THIS is what it looks like. This is awareness. Vigilance. Dedication. Attention. And I want to be willing.

Push and pull, push and pull. Maybe one day I’ll get it right.

Because I need this reminder today

Wednesday, October 15th, 2008

Sometimes, life feels really hard. Whether it’s tedious or tumultuous, uneventful or unrelenting, it’s difficult to keep focused on what I know to be true. I become distracted by my circumstances, and let whatever way I currently feel dictate my beliefs.

I give up.
I give in.
I lose hope.
I lay down.
I stop trying.

I once heard someone say that if the devil can’t have our salvation, he’ll settle for our lives. Ain’t that the truth.

But so often, I believe the flip-side to be true, as well: that if God can’t have our lives, he’ll simply settle for our salvation. This is a lie. God does not “settle” when it comes to his children – he doesn’t give up on us, he doesn’t lose hope, and he never, ever stops pursuing us.


Wednesday, September 24th, 2008

We are all responsible for our own happiness.

Not to say that life isn’t going to throw us some catastrophic curve balls, or major disappointments, or unjust circumstances. These letdowns are inevitable, and if you haven’t been hit yet, then you will be someday. Pain and discouragement are a part of life, and there is no way to evade or avoid or ignore them.

I look at my life, and there are a lot of things that I would like to change. A lot. I could list them, but it wouldn’t change the fact that they are.

But we always have a choice – a choice of how to respond to what life offers.

So I choose fortitude. I choose hope. I choose courage. I choose gratitude. I choose contentment. And yes, today, in the face of the tedious monotone of a desk job that I am over-qualified for, of the nebulous unknown of my future, of a limited bank account, of the temptation of discouragement and forsaking, of my many inner-demons and growing edges and ugly ducklings that have never blossomed into beautiful swans, I choose happiness.

Because if I don’t, then who is going to do it for me?

"Holy contour"

Wednesday, September 3rd, 2008

Some days, it’s easy to wake up and be excited about life. There are things happening. There’s stuff going on. There is a resolve, and a hope, and an expectation. There is the possibility that this might be the day that changes the rest of your life.

But a lot of days feel like today. Just another Wednesday. Just another daily grind. Just another wake up, go to work, eat lunch, back to work, go home, feed the dogs, go on a walk, take a shower, go to sleep. I would venture to say that most of the time, we experience days like this.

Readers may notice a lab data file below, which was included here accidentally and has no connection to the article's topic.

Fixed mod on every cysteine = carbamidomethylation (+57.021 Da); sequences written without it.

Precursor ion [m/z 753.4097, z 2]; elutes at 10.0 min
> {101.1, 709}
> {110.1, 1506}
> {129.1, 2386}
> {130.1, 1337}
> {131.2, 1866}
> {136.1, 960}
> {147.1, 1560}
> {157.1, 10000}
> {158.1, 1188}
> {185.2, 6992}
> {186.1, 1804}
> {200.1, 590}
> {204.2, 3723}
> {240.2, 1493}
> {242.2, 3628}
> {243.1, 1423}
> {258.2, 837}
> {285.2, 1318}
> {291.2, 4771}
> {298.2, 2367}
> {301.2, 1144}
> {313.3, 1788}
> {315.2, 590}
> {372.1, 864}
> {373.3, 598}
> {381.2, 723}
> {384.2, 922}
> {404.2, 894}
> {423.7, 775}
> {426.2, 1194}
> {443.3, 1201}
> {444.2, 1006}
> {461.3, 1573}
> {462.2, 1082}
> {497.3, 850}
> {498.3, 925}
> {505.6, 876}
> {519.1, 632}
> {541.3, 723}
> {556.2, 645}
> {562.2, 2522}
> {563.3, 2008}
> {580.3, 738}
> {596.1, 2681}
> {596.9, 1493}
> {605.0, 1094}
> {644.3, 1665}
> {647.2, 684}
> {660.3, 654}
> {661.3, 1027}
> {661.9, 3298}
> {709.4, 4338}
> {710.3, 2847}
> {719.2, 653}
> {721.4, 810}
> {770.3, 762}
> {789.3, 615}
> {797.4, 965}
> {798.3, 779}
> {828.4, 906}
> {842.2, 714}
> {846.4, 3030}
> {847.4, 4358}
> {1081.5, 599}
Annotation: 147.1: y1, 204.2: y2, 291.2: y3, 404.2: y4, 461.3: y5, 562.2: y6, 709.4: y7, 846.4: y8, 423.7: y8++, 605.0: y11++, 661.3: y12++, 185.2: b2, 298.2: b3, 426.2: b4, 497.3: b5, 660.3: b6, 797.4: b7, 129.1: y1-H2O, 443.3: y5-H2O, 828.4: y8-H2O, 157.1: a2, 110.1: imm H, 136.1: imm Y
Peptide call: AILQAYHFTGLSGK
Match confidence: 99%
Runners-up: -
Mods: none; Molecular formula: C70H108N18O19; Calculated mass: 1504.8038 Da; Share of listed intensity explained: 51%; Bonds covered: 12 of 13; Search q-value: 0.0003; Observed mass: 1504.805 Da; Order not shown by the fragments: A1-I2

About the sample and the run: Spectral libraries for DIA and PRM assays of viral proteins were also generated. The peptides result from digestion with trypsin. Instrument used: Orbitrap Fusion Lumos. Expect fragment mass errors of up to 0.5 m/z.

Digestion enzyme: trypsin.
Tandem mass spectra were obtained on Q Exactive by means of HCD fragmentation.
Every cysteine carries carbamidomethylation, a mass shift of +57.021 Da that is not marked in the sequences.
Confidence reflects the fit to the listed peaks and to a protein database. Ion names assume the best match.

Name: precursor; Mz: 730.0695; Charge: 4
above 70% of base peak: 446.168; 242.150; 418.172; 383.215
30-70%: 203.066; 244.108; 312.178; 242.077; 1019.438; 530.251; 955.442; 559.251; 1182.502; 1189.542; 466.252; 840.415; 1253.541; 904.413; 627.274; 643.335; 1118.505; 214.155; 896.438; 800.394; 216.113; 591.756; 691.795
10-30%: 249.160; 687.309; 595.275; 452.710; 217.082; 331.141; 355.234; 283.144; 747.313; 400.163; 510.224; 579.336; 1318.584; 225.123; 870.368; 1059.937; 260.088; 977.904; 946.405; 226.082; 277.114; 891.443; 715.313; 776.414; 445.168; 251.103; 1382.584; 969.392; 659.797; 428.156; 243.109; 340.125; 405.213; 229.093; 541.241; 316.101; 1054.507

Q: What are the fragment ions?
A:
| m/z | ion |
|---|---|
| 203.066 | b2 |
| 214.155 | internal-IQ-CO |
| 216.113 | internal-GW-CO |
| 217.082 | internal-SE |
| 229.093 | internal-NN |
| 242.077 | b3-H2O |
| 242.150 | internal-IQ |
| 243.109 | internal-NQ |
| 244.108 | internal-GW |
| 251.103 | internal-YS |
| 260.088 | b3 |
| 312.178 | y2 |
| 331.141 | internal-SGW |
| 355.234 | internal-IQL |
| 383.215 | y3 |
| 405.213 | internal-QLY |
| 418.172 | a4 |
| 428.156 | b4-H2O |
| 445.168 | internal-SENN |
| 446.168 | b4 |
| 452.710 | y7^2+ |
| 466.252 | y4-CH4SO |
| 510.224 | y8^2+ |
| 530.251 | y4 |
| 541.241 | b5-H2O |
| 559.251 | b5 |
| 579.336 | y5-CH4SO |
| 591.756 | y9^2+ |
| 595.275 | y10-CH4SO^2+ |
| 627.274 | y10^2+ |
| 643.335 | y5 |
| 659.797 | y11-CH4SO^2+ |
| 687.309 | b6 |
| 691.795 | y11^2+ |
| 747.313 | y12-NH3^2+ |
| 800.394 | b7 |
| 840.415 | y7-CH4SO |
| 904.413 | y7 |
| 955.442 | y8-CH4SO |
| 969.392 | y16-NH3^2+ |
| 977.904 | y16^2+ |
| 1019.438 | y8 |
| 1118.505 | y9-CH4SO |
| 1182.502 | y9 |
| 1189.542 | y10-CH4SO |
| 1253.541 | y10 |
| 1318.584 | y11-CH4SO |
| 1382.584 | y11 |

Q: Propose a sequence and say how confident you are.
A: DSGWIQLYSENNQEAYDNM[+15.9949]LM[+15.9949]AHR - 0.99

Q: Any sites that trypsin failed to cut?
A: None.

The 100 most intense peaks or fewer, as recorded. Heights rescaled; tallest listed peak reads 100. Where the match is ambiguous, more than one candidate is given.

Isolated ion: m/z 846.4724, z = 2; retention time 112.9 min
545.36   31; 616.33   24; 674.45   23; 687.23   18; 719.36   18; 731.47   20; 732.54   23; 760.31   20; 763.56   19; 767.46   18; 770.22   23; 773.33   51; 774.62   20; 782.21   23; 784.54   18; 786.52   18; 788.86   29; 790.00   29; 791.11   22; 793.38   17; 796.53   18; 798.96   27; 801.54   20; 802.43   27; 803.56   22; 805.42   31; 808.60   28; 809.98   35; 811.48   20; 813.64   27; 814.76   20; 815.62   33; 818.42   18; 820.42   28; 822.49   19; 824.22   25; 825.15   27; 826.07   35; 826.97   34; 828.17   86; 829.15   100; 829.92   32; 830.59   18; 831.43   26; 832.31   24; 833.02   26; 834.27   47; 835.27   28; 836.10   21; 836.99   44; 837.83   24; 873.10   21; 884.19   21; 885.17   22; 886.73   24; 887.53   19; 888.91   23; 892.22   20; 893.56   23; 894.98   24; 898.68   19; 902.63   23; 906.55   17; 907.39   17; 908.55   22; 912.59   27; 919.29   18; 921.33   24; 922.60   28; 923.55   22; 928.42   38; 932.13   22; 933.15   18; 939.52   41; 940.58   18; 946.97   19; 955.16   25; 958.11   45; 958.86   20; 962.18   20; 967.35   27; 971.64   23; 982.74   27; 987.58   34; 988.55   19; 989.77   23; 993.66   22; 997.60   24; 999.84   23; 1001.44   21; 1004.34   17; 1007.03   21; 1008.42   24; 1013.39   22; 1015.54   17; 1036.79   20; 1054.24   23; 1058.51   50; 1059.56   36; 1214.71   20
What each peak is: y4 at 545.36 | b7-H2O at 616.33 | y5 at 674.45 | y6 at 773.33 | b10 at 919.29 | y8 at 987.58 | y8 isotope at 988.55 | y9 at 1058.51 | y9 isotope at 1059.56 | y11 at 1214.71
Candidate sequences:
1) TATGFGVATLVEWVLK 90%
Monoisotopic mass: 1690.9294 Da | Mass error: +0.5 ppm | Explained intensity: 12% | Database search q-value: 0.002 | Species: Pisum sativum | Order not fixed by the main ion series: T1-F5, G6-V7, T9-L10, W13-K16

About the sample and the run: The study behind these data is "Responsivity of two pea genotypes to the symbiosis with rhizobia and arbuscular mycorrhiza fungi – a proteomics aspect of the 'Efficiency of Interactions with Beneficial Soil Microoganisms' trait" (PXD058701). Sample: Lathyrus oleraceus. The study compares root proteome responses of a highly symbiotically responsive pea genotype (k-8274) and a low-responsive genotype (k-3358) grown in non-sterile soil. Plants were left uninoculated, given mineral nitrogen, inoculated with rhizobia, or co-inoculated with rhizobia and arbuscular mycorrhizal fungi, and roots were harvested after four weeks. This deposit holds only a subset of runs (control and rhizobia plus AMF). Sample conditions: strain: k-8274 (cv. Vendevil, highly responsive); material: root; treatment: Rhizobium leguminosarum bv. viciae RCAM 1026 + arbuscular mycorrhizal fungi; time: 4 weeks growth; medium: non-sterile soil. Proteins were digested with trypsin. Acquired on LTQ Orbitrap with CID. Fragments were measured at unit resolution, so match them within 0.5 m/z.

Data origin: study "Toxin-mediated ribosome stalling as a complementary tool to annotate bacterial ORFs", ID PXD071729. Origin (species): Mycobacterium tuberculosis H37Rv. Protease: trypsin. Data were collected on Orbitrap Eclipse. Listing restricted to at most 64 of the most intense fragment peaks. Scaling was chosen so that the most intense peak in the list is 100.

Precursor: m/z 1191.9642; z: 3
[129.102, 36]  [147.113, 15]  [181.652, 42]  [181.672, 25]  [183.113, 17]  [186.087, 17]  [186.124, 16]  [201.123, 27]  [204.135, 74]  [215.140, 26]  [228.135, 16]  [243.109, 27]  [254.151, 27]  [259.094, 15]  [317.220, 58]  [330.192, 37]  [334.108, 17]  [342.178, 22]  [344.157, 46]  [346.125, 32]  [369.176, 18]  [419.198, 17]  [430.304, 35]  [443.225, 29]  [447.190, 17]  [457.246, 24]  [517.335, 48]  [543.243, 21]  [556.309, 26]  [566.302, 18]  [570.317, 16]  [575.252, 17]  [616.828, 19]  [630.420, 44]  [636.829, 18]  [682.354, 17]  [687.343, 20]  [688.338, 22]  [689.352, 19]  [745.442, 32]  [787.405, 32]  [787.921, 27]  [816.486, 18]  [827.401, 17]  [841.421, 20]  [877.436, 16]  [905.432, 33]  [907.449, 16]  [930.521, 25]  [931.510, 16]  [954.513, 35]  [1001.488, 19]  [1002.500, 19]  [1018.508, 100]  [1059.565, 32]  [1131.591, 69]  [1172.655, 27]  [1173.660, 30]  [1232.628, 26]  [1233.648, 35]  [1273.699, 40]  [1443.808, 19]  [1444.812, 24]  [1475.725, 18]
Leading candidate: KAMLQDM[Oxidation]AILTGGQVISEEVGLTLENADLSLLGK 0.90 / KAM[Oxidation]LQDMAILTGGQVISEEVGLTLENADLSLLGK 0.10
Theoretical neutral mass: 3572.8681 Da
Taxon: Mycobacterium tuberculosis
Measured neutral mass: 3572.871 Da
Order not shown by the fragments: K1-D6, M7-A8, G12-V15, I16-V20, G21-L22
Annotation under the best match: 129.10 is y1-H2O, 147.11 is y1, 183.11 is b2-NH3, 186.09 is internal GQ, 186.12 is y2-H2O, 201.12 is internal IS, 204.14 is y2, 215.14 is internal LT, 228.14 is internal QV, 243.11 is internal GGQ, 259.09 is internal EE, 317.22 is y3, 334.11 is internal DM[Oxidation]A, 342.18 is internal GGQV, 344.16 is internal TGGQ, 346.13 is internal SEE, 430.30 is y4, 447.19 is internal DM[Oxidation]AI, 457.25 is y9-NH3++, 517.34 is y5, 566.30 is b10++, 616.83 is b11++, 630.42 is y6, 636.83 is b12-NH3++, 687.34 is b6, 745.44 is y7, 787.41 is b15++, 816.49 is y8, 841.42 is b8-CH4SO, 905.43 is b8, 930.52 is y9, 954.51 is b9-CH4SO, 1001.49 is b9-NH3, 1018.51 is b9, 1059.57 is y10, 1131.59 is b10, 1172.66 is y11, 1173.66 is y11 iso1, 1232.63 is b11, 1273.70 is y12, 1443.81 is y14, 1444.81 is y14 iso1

The “big moments” are few and far between.

Yesterday I mentioned that “adventure isn’t always exciting” – and I am currently experiencing that first-hand. We live in a world so conditioned for the thrill, the adrenaline, the fireworks, and it makes it hard to be satisfied during the quiet stretches. I want something amazing to happen – something that will act as an injection of joy and achievement and fulfillment.

But you can’t win a gold medal every day. You can’t land your dream job every day. You can’t fall in love every day.

Ultimately, I think that the “big moments” feel good because of the little moments. The gold medal feels good because of the thousands of hours invested in the hard work of training. The dream job feels good because of the misery felt in the former cubicle. The new love feels good because of the prior loneliness and longing. The “big moment” is the result of the often monotonous momentum leading up to it.

But all of our moments, big and small, exciting and tedious, are a part of the same thing: the only life we’ve been given. And as Jack Kerouac wrote, “Believe in the holy contour of life.”

I believe that there is shape and significance to our lives, even in the silence.

The long road

Friday, July 25th, 2008

I don’t understand why there has to be so much pain, so much fear, so much weight. But there is. Just look around: our world is cracked and bleeding and broken. I turned on the news last night, but had to turn it off again – my brain simply could not handle more problems. I know that war and politics and gas prices are a really big deal, but currently, in my own tiny mind, they do not hold a candle to the realities that hit closer to home.

Several friends of mine are being faced with some insurmountable challenges, and I am doing my best to walk with them in whatever way I can, however small. The pain feels impossible. The road is rough and seemingly endless. I want to change everything for them, to write some nice words to wash away the anxiety, to point toward the safe way out. But I can’t. All that I can do is to abide, to stubbornly remain, to listen, and to pray. I have no words of resolution, and no ideas for healing. I cannot promise that everything is going to turn out alright. But I cannot leave.

One of these situations has reached a very dire point, and is worth mentioning today. Please pray for my friends Jeff and Carin, and their 3-year old son Ben. The results of today’s scans will determine future treatment options. It has been almost a year since Ben was diagnosed with Neuroblastoma, and the Townes have walked through nothing less than hell on earth. I implore you all to please keep vigil with them today, and to pray for courage, trust, and complete healing for their sweet little spunky fighter.